by Craig Dimitri

For thirteen years in the 17th century, Christmas-tide was actually outlawed in England, by an official Act of Parliament.  The reason was the rise to power of the dictator Oliver Cromwell, as a result of the Puritan victory over the Cavaliers, during the English Civil War.  It has frequently been reported that the Puritan winners had the audacity to ban Christmas, but rarely noted that they even went so far as to ban every other holiday, as well.

The Puritan faction seized power in 1645, although for some reason, they did not get around to officially outlawing Christmas and other holidays, until June 1647.  The official text of the ban:

Forasmuch as the feast of the nativity of Christ, Easter, Whitsuntide [note: the term for the feast of Pentecost, 50 days after Easter; it was a shortening of its English name, “White Sunday”], and other festivals, commonly called holy-days, have been heretofore superstitiously used and observed; be it ordained, that the said feasts, and all other festivals, commonly called holy-days, be no longer observed as festivals; any law, statute, custom, constitution, or canon, to the contrary in anywise not withstanding.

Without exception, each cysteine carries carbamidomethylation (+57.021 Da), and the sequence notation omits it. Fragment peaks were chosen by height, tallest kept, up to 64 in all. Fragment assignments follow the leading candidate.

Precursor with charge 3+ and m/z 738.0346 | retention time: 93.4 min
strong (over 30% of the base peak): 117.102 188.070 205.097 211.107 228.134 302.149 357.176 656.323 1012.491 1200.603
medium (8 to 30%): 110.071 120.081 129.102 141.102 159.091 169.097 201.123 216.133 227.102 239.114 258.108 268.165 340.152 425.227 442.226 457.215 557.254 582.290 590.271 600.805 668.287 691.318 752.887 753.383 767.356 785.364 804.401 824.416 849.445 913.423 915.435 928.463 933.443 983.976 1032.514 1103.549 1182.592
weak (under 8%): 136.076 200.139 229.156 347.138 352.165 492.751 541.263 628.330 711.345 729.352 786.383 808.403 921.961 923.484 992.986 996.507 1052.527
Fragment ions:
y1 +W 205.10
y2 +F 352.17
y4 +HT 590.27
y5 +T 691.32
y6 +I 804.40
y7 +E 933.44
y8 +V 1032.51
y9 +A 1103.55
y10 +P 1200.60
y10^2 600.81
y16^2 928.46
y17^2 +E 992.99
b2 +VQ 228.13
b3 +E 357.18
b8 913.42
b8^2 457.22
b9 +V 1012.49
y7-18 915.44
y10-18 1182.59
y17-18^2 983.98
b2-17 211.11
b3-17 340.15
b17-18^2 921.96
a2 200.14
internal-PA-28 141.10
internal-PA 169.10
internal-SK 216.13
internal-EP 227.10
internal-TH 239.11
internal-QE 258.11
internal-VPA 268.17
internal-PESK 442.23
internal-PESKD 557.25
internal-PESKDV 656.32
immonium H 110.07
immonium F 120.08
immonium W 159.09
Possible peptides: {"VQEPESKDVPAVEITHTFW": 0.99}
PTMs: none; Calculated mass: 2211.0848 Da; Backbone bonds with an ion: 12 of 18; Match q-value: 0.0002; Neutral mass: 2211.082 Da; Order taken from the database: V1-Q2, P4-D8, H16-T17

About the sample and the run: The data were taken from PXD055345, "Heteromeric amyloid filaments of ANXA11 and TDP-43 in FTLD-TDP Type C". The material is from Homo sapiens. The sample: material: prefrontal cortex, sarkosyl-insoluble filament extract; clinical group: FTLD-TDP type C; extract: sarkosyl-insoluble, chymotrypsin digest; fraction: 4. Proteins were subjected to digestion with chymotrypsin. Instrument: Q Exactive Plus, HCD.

– Daniel Neal, The History of the Puritans (London, 1837; rpt. Minneapolis: Klock , p. 45, quoted by   

Fortunately, the ban was ineffective, and the popular holiday observance of “keeping Christmas” never actually died out, regardless of the stern disapproval of the Puritan government.  Cromwell’s death paved the way for the Restoration of the Stuart dynasty in 1660.  After 15 years of Puritan rule and 13 years of an outlawed Christms-tide, King Charles II immediately repealed – to great popular rejoicing – the legislation assaulting Christmas and other holidays, and Christmas-tide returned to normal.

Questions?  Comments?  Information?  You can contact Craig Dimitri at 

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